Social media and the 24-hour news cycle have changed the way companies communicate with customers forever. A few poorly chosen words can severely tarnish a company's reputation as those sentiments spread like wildfire over the Web. Lululemon athletica's (NASDAQ:LULU) Chip Wilson learned that the hard way when he got into hot water for comments he made about his clientele. But did his gaffe open the door a little wider for The Gap's (NYSE:GPS) Athleta brand, which is already taking aim at the company's customer base? Lululemon may have some serious ground to make up with their loyal customers if they do not wish to emulate the tailspin of formerly popular brand Abercrombie & Fitch (NYSE:ANF).
One need to look no further than last year's Chick-Fil-A-gate, starring Chick-Fil-A president Dan Cathy, to understand that leadership comments can have a tremendous impact on a company's business. Cathy made numerous anti-gay statements to the press and on social media that spurred both boycotts and support rallies for the company.
Chick-Fil-A is a privately held company, so that makes it tough to track the short- and long-term effects of these comments, but one thing is certain: These comments matter.
Recently, when questioned about Lululemon's Spring recall debacle (more on that later), founder Chip Wilson made the blunder of shifting the blame from poorly constructed merchandise to poorly constructed women, implying that women's thighs rubbing together was the culprit for pilling in their nearly $100 yoga pants. Many women interpreted these comments as the corporate equivalent of issuing a missive that states, "No fat chicks."
To add insult to injury, Wilson then issued a seemingly heartfelt apology to his Lululemon colleagues and employees via YouTube for having to bear the repercussions of his comments. An apology to the current and potential customers he offended is conspicuously absent.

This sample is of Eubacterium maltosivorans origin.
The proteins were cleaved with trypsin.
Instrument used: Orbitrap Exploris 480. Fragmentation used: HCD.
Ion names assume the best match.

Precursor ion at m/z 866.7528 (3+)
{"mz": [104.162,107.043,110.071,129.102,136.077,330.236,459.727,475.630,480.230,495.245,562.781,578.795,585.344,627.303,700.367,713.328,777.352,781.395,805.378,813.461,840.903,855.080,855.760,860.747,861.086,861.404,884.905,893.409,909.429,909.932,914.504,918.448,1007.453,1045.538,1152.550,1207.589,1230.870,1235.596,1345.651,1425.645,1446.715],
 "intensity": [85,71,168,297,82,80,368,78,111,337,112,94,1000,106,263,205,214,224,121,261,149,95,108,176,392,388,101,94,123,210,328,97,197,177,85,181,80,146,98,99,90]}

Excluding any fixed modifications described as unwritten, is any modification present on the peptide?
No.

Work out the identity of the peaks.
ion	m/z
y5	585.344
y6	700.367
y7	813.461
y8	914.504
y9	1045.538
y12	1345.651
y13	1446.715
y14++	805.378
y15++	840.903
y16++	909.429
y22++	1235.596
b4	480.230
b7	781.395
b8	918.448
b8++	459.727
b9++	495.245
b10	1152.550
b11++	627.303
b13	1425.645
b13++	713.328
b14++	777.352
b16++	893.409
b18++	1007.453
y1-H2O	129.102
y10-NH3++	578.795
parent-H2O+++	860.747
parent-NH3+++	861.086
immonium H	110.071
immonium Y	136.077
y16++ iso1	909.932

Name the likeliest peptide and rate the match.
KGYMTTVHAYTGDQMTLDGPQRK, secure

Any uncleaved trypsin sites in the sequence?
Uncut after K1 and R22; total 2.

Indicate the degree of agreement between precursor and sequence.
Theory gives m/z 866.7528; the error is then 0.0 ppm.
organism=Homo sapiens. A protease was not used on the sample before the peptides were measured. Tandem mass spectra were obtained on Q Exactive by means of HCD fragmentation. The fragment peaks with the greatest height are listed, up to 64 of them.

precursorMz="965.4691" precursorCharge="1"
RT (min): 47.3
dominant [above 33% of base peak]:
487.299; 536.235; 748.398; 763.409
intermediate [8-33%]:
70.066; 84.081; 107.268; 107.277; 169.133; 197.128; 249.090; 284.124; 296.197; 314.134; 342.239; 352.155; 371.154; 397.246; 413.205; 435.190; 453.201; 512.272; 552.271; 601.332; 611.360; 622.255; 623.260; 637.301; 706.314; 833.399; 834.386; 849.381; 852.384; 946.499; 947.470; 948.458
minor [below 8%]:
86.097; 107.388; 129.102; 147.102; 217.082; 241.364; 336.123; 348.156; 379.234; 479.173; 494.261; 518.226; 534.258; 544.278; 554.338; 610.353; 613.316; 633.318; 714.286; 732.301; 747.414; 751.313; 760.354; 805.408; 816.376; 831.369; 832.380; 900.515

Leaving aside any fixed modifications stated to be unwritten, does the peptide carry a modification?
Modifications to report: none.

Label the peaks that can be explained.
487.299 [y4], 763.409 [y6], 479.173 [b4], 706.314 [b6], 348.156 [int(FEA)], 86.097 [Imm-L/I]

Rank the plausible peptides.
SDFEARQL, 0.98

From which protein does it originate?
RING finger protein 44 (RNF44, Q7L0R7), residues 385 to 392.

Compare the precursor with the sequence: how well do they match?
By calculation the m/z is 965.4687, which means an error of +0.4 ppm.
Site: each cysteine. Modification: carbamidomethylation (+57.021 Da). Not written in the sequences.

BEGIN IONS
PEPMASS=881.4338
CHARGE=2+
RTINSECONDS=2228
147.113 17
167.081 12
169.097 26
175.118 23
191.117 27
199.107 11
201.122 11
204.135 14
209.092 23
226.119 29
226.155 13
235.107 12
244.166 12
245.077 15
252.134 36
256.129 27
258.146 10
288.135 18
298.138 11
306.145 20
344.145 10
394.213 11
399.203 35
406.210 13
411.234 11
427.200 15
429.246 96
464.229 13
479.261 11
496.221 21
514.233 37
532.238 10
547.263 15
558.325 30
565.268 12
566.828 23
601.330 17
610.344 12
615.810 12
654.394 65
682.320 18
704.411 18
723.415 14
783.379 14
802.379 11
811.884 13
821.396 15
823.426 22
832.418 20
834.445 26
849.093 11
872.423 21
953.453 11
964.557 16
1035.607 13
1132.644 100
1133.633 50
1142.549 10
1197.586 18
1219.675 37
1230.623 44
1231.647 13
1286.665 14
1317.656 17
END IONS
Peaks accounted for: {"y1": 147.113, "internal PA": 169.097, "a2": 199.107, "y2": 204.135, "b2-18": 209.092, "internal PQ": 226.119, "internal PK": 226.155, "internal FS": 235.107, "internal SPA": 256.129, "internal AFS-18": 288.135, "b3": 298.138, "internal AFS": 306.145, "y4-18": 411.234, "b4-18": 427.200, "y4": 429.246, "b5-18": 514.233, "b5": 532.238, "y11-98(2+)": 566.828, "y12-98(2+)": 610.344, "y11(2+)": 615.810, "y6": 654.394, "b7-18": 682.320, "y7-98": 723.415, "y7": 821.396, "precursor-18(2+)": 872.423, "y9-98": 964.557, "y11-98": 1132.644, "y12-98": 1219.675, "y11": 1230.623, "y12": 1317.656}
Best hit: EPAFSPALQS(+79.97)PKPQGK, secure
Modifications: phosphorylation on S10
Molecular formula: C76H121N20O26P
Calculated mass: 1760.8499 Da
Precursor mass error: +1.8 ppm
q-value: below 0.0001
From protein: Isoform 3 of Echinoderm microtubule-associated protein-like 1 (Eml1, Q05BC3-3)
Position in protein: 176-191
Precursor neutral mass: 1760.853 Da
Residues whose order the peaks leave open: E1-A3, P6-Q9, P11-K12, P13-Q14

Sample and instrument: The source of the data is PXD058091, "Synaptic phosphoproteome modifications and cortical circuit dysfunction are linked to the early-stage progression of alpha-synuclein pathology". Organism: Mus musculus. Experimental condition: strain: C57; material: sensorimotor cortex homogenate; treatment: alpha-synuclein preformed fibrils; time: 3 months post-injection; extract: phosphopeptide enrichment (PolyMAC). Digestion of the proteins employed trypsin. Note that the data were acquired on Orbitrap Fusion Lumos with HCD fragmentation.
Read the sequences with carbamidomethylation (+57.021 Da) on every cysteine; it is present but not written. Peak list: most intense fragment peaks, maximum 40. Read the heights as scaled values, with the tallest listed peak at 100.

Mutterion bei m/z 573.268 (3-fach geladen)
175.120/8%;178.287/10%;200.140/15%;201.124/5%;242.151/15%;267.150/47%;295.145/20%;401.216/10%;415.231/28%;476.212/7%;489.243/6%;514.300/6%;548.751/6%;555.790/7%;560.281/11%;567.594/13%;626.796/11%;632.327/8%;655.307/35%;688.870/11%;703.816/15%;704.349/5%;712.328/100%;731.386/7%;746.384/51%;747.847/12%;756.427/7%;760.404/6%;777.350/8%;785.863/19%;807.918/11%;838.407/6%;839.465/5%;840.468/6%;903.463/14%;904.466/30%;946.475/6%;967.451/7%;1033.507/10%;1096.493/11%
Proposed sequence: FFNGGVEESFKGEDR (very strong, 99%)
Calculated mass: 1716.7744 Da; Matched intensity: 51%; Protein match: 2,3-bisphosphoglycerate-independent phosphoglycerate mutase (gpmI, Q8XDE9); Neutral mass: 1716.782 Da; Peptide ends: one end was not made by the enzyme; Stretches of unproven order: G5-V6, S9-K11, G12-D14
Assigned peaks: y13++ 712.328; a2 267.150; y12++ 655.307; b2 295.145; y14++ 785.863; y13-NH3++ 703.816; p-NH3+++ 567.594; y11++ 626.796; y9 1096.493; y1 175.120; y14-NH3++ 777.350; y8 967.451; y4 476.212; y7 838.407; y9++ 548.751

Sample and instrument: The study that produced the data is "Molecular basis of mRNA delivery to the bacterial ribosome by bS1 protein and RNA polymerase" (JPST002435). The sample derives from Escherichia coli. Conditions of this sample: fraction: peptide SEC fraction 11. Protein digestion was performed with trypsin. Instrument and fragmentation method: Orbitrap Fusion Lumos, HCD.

While these statements may get under clients' skin, there are two questions that will define lululemon's performance after this scandal. Short-term: Is the brand popular enough to overcome such a gaffe? Long-term: Is the product high-quality enough and will they have enough customers to continue growing?
Will Lululemon go the way of Abercrombie & Fitch?
Consumers often have a short memory when it comes to mouthy corporate leaders. The real question is whether the brand has a loyal enough following to overcome alienating some of its customers. A devoted clientele will help keep sales robust during a potential backlash.
If Lululemon's customers are rabid enough, devotion to the brand will trump Chip Wilson's misstep in the short-term. It is possible that Wilson's comments could even enhance the exclusive image of the brand.
The law of gravity, however, tells us that what goes up must come down. While many brands experience short-term popularity, it is the quality of the product that defines long-term success.
Can The Gap Athleta do it better?
One of the main long-term problems that Lululemon faces has nothing to do with Chip Wilson, but everything to do with the quality of their product.
In March this year, Lululemon was forced to issue a massive recall — to the tune of 17% — of its yoga pants. While the brand is known for high-quality yoga wear, the recall erodes customer confidence in the product, which is essential when you sell workout wear at sky-high prices.
The future of Lululemon may well be determined by who the company selects as their new CEO. Long-time CEO Christine Day announced that she would be stepping down earlier this year. The company has not yet announced Day's successor, but whoever Lululemon chooses to lead the company into the future will have his or her work cut out for them.
Fool contributor Melinda Melendez has no position in any stocks mentioned. The Motley Fool recommends Lululemon Athletica. Try any of our Foolish newsletter services free for 30 days. We Fools may not all hold the same opinions, but we all believe that considering a diverse range of insights makes us better investors. The Motley Fool has a disclosure policy.